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Spotlighting Málaga

Brief history

Málaga is an ancient Mediterranean port town in southern Spain. It has beautiful beaches, historical monuments and a rich, diverse culture and history. It was founded by the Phoenicians in 770 - 780 BC (and in fact the name of the city is derived from the Phoenician malaka, which means "to salt"). It was then conquered by the Romans in 218 BC and they occupied the city for the next 600 years. You can see evidence of their stay in Málaga in the form of the amphitheatre at foot of the Alcazaba fortress (more on that below).

The next notable change in governance came around the 5th century AD, when Málaga was invaded by the Visigoths and other Germanic tribes, who apparently kept most of the Roman institutions intact. Sandwiched between this time and the later Arab rule was a brief period of Byzantine dominance.

Málaga was then taken over in the 8th century AD as part of the Moorish conquest of the Iberian peninsula. Again, you can see evidence of their stay today in the form of the Alcazaba fortress and Gibralfaro fortress (more on those below as well). Málaga was ruled first by the Caliphate of Cordoba and then by the Nasrid Caliphate of Granada. Muslim rule came to an end in 1487 when it was re-taken by the forces of Ferdinand and Isabella of Castilla y Leon in the culminating period of the Reconquista.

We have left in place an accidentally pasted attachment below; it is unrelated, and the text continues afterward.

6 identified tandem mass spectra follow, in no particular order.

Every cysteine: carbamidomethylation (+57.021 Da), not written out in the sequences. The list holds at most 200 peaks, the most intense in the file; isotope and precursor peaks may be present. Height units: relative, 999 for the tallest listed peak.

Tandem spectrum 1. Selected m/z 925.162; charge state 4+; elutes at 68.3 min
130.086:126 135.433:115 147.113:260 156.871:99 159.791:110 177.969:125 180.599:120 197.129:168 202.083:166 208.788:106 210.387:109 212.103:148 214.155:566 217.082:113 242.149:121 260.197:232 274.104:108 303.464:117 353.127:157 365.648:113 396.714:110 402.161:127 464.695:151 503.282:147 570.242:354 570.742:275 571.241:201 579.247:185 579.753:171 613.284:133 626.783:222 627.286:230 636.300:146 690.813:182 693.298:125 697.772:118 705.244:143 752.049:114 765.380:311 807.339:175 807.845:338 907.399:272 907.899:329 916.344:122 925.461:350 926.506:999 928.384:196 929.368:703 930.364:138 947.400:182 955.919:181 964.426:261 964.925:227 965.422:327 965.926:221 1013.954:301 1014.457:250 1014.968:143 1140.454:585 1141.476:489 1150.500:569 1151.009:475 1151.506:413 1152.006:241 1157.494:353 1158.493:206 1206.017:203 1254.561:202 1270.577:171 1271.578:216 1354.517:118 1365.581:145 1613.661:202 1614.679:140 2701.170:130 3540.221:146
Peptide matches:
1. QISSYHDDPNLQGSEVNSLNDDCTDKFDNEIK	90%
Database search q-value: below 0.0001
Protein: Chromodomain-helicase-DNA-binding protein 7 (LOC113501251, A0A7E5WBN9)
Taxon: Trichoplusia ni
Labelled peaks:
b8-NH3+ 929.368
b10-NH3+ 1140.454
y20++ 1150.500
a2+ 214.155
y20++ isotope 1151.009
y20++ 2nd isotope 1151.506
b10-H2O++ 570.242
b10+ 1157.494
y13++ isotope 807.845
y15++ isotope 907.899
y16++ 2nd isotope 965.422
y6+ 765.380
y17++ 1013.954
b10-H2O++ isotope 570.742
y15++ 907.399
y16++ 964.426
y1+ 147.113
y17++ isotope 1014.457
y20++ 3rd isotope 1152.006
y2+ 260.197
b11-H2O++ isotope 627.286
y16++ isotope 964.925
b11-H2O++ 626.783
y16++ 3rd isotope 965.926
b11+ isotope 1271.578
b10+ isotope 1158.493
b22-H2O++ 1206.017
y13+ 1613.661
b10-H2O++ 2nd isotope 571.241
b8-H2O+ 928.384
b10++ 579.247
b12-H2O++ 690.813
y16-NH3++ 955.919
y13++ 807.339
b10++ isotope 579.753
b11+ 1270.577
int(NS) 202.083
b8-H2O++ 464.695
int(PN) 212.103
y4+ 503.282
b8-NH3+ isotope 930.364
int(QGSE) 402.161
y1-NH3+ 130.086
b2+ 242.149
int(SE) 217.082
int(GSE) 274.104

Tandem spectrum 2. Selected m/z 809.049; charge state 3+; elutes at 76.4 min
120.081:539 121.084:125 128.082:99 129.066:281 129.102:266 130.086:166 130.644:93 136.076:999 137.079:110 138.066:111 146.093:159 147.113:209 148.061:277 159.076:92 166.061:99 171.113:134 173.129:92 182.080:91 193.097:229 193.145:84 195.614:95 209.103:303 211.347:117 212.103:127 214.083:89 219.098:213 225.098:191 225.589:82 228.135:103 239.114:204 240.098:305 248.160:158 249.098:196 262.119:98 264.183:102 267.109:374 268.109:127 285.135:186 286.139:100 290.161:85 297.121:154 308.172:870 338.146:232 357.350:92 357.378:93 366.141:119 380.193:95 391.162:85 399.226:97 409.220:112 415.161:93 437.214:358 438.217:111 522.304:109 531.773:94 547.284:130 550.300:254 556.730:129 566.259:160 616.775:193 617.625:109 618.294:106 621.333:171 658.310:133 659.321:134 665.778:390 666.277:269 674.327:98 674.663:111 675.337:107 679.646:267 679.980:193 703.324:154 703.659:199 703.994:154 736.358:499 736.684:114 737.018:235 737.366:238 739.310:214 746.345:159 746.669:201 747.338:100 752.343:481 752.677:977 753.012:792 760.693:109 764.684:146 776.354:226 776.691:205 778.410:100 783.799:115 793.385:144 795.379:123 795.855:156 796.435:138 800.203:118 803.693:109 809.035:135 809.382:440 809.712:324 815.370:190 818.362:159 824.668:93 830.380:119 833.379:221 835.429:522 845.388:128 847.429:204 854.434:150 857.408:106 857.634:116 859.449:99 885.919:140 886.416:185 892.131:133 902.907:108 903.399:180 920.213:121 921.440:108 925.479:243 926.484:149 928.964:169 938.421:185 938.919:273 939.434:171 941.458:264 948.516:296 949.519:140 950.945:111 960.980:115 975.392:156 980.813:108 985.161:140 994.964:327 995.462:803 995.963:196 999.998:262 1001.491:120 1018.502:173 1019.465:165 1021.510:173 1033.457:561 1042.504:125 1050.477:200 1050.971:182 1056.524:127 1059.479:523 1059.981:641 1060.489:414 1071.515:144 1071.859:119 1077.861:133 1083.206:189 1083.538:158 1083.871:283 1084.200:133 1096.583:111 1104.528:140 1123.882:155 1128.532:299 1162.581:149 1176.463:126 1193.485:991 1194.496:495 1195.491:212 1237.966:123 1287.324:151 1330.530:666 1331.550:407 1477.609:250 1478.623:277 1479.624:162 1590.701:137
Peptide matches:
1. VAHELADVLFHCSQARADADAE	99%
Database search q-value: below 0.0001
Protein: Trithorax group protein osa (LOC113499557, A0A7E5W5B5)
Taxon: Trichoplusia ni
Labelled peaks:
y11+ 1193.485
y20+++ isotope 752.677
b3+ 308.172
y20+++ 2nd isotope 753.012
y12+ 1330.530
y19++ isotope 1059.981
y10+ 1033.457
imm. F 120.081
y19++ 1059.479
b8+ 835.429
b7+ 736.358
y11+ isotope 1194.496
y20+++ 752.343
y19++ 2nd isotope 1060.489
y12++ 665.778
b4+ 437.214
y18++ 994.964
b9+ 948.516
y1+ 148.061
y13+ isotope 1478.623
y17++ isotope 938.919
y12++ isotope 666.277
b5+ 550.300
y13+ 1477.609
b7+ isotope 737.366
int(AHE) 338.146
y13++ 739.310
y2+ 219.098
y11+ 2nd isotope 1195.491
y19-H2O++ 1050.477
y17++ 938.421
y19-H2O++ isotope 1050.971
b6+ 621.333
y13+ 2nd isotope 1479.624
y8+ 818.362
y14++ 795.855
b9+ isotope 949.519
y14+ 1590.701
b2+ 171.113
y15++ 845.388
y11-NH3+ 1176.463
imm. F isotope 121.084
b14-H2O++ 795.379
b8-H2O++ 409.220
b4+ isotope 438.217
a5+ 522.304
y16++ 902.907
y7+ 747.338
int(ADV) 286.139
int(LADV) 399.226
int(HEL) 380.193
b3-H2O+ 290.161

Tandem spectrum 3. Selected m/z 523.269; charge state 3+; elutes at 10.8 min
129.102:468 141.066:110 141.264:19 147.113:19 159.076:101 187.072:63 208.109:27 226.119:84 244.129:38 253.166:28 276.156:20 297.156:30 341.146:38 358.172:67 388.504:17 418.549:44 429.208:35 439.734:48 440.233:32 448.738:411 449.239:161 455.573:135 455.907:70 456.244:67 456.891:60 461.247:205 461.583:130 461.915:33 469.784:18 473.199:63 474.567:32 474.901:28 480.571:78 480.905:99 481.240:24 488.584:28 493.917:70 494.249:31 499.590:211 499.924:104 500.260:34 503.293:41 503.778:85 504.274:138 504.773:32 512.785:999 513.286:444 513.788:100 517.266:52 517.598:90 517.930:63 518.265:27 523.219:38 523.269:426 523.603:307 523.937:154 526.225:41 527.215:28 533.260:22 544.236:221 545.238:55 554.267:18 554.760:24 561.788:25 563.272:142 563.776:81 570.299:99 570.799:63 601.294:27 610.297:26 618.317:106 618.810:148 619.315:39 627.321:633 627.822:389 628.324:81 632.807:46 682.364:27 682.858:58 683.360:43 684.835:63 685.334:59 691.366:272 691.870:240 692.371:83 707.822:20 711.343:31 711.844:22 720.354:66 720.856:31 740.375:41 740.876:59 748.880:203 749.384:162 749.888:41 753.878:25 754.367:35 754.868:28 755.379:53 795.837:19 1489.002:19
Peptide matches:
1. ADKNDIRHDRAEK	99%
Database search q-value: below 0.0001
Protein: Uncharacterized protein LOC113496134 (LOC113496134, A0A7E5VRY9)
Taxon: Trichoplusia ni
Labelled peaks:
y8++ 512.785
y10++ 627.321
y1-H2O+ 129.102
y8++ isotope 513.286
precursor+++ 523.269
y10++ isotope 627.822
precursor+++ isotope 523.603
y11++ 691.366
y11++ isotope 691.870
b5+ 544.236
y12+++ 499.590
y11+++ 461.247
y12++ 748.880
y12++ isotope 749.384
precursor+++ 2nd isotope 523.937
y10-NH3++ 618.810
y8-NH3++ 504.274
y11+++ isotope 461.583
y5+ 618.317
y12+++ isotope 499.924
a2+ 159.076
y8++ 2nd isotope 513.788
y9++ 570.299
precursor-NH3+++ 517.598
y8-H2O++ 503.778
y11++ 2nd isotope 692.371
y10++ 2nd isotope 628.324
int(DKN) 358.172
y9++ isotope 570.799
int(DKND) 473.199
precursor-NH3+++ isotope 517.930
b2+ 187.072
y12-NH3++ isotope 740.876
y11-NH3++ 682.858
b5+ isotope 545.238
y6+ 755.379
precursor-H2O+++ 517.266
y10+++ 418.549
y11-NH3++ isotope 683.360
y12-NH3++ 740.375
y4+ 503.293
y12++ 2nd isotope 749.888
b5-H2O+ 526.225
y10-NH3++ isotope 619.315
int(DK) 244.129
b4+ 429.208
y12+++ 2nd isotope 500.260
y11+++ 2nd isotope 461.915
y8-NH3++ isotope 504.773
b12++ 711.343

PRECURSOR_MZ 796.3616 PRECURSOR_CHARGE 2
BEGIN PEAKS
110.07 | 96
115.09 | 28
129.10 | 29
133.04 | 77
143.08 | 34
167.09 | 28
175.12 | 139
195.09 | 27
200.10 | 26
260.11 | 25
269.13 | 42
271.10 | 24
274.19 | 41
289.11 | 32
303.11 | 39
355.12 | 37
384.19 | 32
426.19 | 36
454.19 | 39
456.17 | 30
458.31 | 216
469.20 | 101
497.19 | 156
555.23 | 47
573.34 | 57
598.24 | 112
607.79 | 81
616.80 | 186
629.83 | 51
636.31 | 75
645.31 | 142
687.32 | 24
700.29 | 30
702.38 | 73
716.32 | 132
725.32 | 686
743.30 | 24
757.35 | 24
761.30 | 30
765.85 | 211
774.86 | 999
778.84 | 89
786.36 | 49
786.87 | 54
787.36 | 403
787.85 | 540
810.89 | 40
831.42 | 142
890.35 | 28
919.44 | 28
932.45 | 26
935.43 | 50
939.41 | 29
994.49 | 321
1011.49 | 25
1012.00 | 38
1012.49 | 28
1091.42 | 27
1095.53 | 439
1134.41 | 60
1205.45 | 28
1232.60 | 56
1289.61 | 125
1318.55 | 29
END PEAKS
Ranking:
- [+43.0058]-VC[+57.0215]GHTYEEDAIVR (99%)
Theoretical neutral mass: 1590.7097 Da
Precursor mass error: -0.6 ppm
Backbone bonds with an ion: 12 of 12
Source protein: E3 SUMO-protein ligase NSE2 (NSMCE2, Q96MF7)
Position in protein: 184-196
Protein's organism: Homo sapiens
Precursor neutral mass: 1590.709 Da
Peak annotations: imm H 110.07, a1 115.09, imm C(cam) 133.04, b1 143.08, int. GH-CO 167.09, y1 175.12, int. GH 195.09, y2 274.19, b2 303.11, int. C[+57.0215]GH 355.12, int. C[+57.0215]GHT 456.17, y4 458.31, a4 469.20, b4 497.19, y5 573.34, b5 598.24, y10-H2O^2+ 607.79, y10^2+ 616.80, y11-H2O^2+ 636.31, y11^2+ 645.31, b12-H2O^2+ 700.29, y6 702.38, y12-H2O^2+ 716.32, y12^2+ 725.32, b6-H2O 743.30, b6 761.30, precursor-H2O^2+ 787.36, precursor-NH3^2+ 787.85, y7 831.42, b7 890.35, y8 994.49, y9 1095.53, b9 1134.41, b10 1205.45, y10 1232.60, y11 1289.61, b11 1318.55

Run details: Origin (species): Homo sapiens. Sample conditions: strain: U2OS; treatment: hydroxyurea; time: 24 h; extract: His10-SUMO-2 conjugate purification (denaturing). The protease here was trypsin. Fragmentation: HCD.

Since then, Málaga has had its ups and downs like any other city. Today, however, it enjoys a booming tourist trade, a warm, inviting and hospitable atmosphere, a wealth of places to eat and historical monuments to marvel at. It has various museums and galleries to visit, a famous 19th century bullring, alluring beaches, diverse and rich culture, all kinds of flora and fauna. And of course, there's plenty of fine wine.

In Christmas of 2019 I spent a few days in Málaga shopping, eating out, sightseeing and just enjoying the beautiful winter weather. Needless to say I absolutely loved it, even though unfortunately there wasn't enough time see everything the city has to offer. However, the sections below showcase the places I visited that I loved and strongly urge other people to experience for themselves.

Roman amphitheatre

The recently discovered Roman amphitheatre lies at the foot of the Alcazaba fortress that looms over the old historic town of Málaga. It dates from the first century BC and is remarkably well preserved for such an ancient monument. It is alas incomplete, as materials such as columns, seats and stone blocks were taken and used in the construction of the Alcazaba fortress. In fact, the theatre was lost for centuries until it was re-discovered by workers digging in the area in the 1950s. Excavations to fully unearth this wonder of the ancient world spanned decades and actually concluded only in the 1990s.

Today you can visit the amphitheatre and I highly recommended that you do so. The site operated as a theatre from 1 - 3 AD - a relatively short period of time - but thanks to the shows and events that take place there you don't have to wonder what it must have been like to attend such a theatre - you can find out for yourself. Take a look here to see what's on and when.

Alcazaba fortress

The Alcazaba fortress on the hill that dominates the old town of Málaga was built by the Hammudid dynasty in the 11th century AD. Ringed by impressive stone, square towers, it is considered to be the best preserved Moorish fortress palace in Spain and one can see why. Walking around the fortress you can see orange trees, palm trees, arched doorways, mosaics, fountains, cobbled floors, studded doors, gardens with varied flora and fauna, vaulted ceilings with intricate patterns, and even heraldic emblems. It only costs around 4 euros to visit the site plus you can combine the price with that of the entrance fee to the Gibralfaro castle for a discounted total of 6 euros. So it's well worth the time and money to visit.

Gibralfaro castle